Since there are thousands of possibilities to consider, we are just going to stick to the basics. Be sure to check with your local or state-wide government prior to building and opening a swimming pool, as swimming pool laws regarding inspections and electricity can vary from one county (or situation) to the next.
Let’s get into the electrical testing recommendations that we would suggest, no matter the situation. Testing is usually performed on all wiring and run from the pool pump ground to lighting fixtures, drains, grating, ladders, slides, railing, and diving boards. Tests may also be performed between these individual elements to ensure that an adequate contact to ground is present for safe clearance of fault current.
Before anything else, you should be visually inspecting the wiring near the pool equipment or in the pool equipment room (if you are working with a fancy pool) to ensure that there are no violations of the current electrical code. You’ll also need to verify the electrical continuity and integrity of the pool’s bonding and grounding system with the help of a trusted insulation resistance and continuity tester. In these circumstances, a standard multimeter is not enough, as the output is not great enough to offset the presence of any voltage present in the pool. When compared to a traditional multimeter, a continuity tester can expose corroded wires with weak connections using a strong test current (usually 20 or 210 mA). For the continuity test, testing is performed on the equipment ground, not the grounding electrode system. Underwater lighting, in addition to all non-electric, metallic bonding points on all of the pool’s features will need to be tested for continuity and insulation.
There are a few more tests you should perform too. The first of which is a ground test. You should test from the service panel to the pool’s pumps, filter, heater, motors, junction boxes, switches, and piping. You may also want to check the adequacy of your grounding rod, itself. This can be done easily from any point in the electrical system with a ground tester.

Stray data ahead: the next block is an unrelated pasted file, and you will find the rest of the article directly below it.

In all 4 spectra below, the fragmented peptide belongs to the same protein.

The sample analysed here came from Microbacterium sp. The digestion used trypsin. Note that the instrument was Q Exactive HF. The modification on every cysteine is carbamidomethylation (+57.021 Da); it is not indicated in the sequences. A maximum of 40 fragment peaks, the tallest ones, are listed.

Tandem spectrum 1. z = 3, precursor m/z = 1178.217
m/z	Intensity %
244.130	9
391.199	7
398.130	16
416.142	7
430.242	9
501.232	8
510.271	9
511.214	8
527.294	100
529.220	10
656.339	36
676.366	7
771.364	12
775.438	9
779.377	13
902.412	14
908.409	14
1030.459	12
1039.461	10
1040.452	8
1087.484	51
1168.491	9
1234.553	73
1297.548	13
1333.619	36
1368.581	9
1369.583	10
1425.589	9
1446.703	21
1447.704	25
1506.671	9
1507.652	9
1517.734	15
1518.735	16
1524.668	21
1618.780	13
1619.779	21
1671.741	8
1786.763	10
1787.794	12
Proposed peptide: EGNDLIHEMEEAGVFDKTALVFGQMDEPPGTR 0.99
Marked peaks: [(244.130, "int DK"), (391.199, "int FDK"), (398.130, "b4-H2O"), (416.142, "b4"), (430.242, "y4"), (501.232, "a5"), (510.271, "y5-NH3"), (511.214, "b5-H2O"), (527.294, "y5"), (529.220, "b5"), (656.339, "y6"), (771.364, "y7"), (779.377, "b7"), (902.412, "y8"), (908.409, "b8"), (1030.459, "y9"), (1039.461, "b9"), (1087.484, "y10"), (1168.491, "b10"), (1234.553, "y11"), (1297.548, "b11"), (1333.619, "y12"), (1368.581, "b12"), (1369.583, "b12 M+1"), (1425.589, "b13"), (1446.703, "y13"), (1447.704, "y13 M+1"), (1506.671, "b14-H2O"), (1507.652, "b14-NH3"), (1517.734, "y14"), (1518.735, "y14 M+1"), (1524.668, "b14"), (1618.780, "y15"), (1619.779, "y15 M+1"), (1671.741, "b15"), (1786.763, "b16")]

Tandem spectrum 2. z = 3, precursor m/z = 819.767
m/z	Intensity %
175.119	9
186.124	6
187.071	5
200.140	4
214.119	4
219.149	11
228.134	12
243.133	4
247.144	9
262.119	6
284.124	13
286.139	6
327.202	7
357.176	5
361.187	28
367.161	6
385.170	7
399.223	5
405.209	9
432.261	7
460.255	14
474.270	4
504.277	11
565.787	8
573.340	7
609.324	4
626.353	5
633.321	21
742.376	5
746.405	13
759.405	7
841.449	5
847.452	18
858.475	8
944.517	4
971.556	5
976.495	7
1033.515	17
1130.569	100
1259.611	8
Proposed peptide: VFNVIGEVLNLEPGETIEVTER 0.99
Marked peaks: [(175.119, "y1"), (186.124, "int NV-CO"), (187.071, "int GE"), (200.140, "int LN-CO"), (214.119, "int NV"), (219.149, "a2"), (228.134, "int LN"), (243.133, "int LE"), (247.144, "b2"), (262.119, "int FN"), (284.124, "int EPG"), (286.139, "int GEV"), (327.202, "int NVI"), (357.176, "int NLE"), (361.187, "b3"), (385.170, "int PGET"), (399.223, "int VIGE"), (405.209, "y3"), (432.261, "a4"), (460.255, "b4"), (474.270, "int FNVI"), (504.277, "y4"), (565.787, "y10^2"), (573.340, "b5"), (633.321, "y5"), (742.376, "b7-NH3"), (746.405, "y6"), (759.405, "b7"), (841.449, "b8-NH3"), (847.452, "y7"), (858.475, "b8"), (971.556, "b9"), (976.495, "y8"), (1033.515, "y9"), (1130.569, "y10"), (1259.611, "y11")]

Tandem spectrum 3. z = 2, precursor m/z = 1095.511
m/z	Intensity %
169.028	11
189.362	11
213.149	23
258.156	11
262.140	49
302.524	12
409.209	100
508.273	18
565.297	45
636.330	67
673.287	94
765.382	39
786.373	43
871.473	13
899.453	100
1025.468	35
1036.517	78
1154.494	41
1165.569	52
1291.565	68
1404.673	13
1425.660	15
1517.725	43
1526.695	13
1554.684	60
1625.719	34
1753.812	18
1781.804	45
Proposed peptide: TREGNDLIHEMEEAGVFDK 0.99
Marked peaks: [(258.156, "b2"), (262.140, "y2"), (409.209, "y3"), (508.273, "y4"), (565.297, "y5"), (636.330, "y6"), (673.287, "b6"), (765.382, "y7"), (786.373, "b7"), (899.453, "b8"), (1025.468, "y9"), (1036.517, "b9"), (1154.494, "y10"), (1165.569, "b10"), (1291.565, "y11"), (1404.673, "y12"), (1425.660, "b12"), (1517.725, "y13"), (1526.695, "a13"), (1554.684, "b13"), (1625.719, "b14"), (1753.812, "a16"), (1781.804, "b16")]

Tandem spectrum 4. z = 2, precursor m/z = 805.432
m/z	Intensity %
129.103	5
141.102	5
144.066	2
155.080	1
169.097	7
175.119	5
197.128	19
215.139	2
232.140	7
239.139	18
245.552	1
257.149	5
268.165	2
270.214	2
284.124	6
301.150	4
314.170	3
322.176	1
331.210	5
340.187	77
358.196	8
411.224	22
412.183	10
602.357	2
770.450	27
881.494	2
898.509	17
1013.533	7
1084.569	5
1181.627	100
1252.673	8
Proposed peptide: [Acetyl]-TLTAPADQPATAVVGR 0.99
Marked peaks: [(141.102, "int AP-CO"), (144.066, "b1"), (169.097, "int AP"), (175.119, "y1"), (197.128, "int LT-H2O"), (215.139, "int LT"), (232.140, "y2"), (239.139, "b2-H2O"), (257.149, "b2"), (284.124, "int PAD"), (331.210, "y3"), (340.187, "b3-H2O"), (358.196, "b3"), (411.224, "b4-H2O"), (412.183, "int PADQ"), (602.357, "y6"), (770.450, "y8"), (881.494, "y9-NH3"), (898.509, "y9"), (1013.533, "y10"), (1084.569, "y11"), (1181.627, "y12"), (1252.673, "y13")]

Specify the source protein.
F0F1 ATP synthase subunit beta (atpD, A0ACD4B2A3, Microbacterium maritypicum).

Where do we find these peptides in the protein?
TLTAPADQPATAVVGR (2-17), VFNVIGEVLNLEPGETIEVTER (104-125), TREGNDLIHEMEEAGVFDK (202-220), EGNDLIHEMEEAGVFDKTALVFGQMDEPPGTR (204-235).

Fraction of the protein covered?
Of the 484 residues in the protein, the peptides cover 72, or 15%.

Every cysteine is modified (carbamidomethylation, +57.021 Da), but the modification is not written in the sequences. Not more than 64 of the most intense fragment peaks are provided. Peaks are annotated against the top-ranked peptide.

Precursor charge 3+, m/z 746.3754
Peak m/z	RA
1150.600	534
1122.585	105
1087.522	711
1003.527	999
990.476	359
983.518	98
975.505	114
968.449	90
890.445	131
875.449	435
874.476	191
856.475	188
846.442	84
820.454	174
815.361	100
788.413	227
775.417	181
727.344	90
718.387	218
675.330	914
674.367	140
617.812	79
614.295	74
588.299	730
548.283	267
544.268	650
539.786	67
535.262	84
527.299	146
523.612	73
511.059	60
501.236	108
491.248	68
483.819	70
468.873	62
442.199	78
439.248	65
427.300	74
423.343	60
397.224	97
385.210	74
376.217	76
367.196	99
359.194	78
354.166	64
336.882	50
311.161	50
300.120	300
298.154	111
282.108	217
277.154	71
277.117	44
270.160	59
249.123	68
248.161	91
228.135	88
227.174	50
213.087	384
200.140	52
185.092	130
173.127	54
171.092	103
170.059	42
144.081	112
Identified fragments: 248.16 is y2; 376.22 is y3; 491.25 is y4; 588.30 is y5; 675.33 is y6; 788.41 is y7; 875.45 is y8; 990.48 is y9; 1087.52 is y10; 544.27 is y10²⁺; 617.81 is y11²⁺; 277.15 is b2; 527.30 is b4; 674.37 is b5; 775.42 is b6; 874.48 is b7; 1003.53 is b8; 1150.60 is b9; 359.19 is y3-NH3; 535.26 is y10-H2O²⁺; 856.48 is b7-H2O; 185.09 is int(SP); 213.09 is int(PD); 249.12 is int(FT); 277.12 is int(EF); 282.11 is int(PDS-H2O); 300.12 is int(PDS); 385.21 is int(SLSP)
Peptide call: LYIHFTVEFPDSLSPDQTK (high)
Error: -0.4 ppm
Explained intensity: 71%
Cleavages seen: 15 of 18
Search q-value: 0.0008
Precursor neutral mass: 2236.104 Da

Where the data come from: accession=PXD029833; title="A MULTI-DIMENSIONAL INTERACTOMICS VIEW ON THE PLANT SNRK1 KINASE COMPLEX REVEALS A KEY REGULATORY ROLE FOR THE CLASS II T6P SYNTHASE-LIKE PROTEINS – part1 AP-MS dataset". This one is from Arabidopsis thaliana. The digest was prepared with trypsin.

Download ground testing guide
Can we just add a grounding electrode to the soil?
Unfortunately, no. Your pool is likely already surrounding by a massive grounding electrode system. Adding more grounding electrodes usually has little to no effect on improving the stray voltage issue.
So, how can we solve the problem? Let me introduce you to the equipotential bonding grid. If all of your pool’s conductive elements are bonded together in a common equipotential bonding system, then you are set. Unfortunately, if there are errors in this system and your pool is already built, this can be tricky. In these circumstances, the nature of the repairs may be costly, difficult and time-consuming. Luckily, the tests we discussed above can help identify specific issues in your pool’s mechanical and electrical system.
As Benjamin Franklin said, “An ounce of prevention is worth a pound of cure.” In this case, he is more than right. If you’re thinking of building a pool, prevent stray voltage altogether by installing an adequate and electrically sound equipotential bonding grid. If you are in the latter group (and your pool is already built), enlist the help of an electrician and ensure you are running the continuity, insulation, and grounding tests that we recommended above.